Bunting - A General Collection of the Ancient Irish Music, Volume 1, Issue 1, Page 4

Bunting - A General Collection of the Ancient Irish Music, Volume 1, Issue 1, Page 4
Favourite | Share | Feedback


periodical Publisher
W.Power & Co.,Dublin 1796
periodical Editor
Edward Bunting
periodical Title
Bunting - A General Collection of the Ancient Irish Music
volume Number
issue Content
PREFACEcompositions, which are the productions of a very distant period. We may be permittedto mention a few of the reasons which lead us to believe, that some portions ofthe following 1 Iusic are of high antiquity. Most of the performers convened at themeeting above mentioned, were men advanced in life, and they all concurred in oneopinion respecting the reputed antiquity of those airs which they called Ancient.They smiled on being interrogated respecting the era of such compositions, saying,They were more ancient than any to which our popular traditions extended.It would appear that the old Musicians in transmitting this Music to us through somany centuries, treated it with the utmost reverence, as they seem never to have venturedto make the slightest innovation in it during its descent. This inference we naturallydeduce from our finding that Harpers collected from parts far distant from one another,and taught by different masters, always played the same tune in the same key, with thesame kind of expression, and without a single variation in any essential passage, or evenin any note. The beauty and regularity, with which the tunes are constructed, appearsurprising. This circumstance seemed the more extraordinary, when it was discoveredthat the most ancient tunes, were in this respect, the most perfect, admitting of the additionof a Bass with more facility than such as were less ancient. Hence we may conclude,that their Authors must have been excellent performers, versed in the scientific partof their profession, and that they had originally a view to the addition of Harmonyin the composition of their pieces. It is remarkable that the performers all tuned theirInstruments on the same principle, totally ignorant of the principle itself, and withoutbeing able to assign any reason for their mode of tuning, or of their playing the Bass.On an impartial review of all these circumstances, we are inclined to believe thatthose specimens which have survived and been transmitted to us, are only the wreck ofbetter times, the history of which is either lost, or incorrectly recognised in a confusedseries of traditions.Giraldus Cambrensis, who came over to Ireland in the reign of Henry the Second,gives us a striking account of the state in which he found the Music of this Country.This enlightened Prelate, a native of Britain, and probably not entirely free from theprejudices that were then entertained against the Irish; a man well acquainted withthe fine Arts in general, and with Music in particular, as cultivated at that period by themost refined nations of Europe; published an Itinerary, which contains this remarkablepassage: The attention of this people to i\Iusical Instruments I find worthy ofcommendation; in which their skill is, beyond all comparison superior to any Nation Ihave ever seen: for in these the modulation is not slow and solemn, as in the Instrumentsof Britain, to which we are accustomed; but the sounds are rapid and precipitate, vetat the same time sweet and pleasing. It is wonderful how in such precipitate rapidityof the fingers the Musical proportions are preserved; and by their art faultless through-out, in the midst of their complicated modulation and most intricate arrangement ofnotes by a rapidity so sweet, a regularity so irregular, a concord so discordant, themelody is rendered harmonious and perfect: whether the chord of the Diatesseronor Diapente, are struck together, yet they always begin in a soft mood, and end in thesame, that all may be perfected in the sweetness of delicious sounds. They enter on,4 -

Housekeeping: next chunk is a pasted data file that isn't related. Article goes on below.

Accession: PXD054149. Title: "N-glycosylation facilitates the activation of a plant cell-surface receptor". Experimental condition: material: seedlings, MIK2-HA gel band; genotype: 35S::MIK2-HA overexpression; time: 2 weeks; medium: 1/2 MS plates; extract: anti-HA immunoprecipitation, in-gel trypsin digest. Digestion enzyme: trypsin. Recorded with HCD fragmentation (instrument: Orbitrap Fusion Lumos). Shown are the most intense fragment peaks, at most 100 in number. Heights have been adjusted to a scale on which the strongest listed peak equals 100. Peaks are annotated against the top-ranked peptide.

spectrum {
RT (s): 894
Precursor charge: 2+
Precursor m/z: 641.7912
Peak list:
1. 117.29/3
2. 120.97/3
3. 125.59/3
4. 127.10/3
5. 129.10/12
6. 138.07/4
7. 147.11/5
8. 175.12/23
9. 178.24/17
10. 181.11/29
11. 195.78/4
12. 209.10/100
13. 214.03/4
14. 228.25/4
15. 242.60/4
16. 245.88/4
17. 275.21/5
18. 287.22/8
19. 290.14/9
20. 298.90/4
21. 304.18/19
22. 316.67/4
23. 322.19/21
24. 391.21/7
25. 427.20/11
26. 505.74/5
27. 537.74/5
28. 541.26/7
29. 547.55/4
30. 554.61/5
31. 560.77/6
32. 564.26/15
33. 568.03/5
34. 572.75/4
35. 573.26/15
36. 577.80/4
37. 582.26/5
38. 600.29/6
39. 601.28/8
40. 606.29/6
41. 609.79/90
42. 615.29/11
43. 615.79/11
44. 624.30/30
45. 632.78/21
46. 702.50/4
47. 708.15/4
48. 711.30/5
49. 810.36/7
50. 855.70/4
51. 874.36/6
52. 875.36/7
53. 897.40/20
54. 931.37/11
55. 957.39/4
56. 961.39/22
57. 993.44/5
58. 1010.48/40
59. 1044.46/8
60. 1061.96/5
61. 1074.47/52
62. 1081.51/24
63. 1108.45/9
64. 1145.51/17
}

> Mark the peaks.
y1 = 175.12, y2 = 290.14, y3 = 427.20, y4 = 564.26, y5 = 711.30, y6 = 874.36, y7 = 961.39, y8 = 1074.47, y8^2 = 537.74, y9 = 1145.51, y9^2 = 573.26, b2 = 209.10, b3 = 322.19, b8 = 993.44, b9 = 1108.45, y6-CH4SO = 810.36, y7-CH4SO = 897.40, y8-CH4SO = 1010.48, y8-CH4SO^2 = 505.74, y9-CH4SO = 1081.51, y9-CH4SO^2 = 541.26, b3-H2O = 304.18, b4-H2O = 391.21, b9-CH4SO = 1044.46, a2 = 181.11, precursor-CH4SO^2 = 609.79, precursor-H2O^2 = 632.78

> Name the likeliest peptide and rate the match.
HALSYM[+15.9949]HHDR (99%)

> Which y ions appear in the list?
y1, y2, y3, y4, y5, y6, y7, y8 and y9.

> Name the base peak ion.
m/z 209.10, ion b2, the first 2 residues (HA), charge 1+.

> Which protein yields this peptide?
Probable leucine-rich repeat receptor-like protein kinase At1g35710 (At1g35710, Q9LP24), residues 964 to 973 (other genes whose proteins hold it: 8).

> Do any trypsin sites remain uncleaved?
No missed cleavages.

issue Number
page Number
periodical Author
Edward Bunting
issue Publication Date

Bunting - A General Collection of the Ancient Irish Music

Related Keywords